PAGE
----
The Great Fire of London
The Monument in the City of London.

The Great Fire of London

Early one September, following an unusually long, hot and dry summer, a fire broke out in a small property at the heart of the city. Fanned on by a wind from the east, and fuelled by the nearby warehouses full of combustible materials, the fire spread slowly but steadily. It swept through a large part of the city and burnt on for days.

This fire is said to have been the origins of the traditional song ‘London’s Burning’ and its flagrant destruction is seen as one of the most important events in the story of London. The story of the city’s rebuilding shows us the true indomitable spirit of Londoners - a spirit which has been seen again in times of crisis since, such as the destruction the city witnessed during the Blitz.

Whilst the politicians and men of power were busy discussing their ideas for a rebuilding and redesign of the city, the townsfolk went back to their homes and businesses. As soon as the earth had cooled enough to walk on, they undertook the mighty task of getting back to business.They needed their sources of income to be re-established and wanted to protect ownership of their previous plots of land. Today the fire is commemorated by ‘The Monument’, which stands on Fish Street Hill keeping a watchful eye over the city below.

When told of the risk the fire posed, the Lord Mayor at the time, Thomas Bloodworth, is noted as having replied with words to the effect of ...?
Pah! A woman might pee it out
My word, the King will have me hanged!
Fetch me my horse, I must reassure the townsfolk to avert panic?
Doesn’t everyone know it is dangerous to play with matches?
The slow response and action of the Lord Mayor is one of the factors that contributed to the eventual extent of the fire
At Pye Corner what marks the spot where the fire is said to have been stopped?
A tombstone with the names of those listed as having died
A large statue of Jesus
A statue of a golden boy
A symbolic water pump
There is a statue of a golden boy at Pye Corner that is thought to represent gluttony. As the fire started in Pudding Lane and ended at Pye Corner, some people thought it was caused by the sin of gluttony!
At the time many people thought the fire had been started deliberately. Who did they blame?
Wayward teenagers
A local witch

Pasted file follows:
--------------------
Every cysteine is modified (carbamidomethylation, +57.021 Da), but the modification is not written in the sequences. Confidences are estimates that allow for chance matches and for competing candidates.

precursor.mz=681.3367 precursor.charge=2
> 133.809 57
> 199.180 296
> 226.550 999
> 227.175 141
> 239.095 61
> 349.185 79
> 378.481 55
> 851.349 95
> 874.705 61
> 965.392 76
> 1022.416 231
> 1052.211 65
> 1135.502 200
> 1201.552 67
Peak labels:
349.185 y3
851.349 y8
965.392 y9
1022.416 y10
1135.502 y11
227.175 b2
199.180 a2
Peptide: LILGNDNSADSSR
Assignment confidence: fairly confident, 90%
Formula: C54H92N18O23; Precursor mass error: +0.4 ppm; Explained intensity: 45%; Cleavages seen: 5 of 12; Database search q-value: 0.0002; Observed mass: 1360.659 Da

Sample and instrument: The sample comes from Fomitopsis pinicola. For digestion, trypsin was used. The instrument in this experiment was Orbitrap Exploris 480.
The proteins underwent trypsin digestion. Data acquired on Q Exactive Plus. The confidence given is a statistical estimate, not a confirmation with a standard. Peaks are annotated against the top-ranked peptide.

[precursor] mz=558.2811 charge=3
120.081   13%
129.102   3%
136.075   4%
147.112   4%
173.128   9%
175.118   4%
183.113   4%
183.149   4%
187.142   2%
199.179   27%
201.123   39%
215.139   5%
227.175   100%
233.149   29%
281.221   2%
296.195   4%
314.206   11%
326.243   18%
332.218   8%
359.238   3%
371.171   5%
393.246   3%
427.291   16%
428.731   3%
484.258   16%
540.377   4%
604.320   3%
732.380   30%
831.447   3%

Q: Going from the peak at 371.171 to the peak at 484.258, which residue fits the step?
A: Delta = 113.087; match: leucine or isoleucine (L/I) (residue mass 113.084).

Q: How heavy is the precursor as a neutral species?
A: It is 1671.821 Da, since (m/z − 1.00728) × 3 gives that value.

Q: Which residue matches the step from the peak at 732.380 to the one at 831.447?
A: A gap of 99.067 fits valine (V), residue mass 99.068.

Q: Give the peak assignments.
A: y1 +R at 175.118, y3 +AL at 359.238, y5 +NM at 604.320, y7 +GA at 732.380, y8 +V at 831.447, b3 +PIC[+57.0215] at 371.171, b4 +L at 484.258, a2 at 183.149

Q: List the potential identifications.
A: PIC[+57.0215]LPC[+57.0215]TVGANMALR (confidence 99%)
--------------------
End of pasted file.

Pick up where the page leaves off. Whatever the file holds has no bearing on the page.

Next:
God - the fire was a sign of his wrath
This is less surprising if we think of how unsettled Londoners might have felt in those years, not long after the turbulence of the Reformation and the Civil War. A frieze on the north side of the monument describes how the fire started, how much damage it caused, and how it was eventually extinguished. In 1681, the words "but Popish frenzy, which wrought such horrors, is not yet quenched" were added to the end of the inscription. These words were chiselled out in 1830
In which street did the fire start?
Pudding Lane
Bread Street
Milk Street
Honey Lane
All of these streets actually still exist today very near to the site. They made up part of the great market of Cheapside and were named after what was commonly sold in them. Have a look for others nearby!
Roughly what proportion of London was destroyed by the fire?
A quarter
A third
A half
According to the Museum of London, one third of the total size of London at the time burnt down equating to 436 acres (373 acres within the City walls and 63 outside). Accounts vary with some sources commonly claiming up to 4/5th of the City was destroyed
How many people are recorded as dying in the fire?
Fewer than 10
Between 50 and 500
Official records register between 4-8 deaths directly attributable to the fire. Why do you think this might be? Perhaps records were lost or the death of the homeless went unregistered? No one can be sure
The Monument erected to commemorate the fire was also originally intended to be used as a what?
Place of pilgrimage
Sir Christopher Wren and Robert Hooke built the monument to also serve as a telescope. There is a hinged lid at the top that opened. Unfortunately the plan wasn’t a success as the ground reverberations caused by the heavy flow of nearby traffic affected the instrument’s accuracy
Thomas Farriner was the property owner on whose premises the fire first broke out. What was he?
A butcher
A baker
A candlestick maker
A fisherman
Thomas Farriner was the King’s baker who supplied the Navy with ship's biscuits
The Great Fire of London broke out in September of which year?
The fire started on the 2nd of September and lasted almost 5 days
Samuel Pepys, the famous London diarist who lived through the fire, is said to have buried what for safekeeping?
His diaries
His stamp collection
His gold coins
His wine and cheese
Samuel Pepys did in fact bury his wine and Parmesan cheese. Pepys wrote: “And in the evening Sir W. Pen and I did dig another [hole], and put our wine in it; and I my Parmazan cheese, as well as my wine and some other things.”


Author:  Augusta Harris

© Copyright 2016-2023 - Education Quizzes
Work Innovate Ltd - Design | Development | Marketing

Valid HTML5

We use cookies to make your experience of our website better.

To comply with the new e-Privacy directive, we need to ask for your consent - I agree - No thanks - Find out more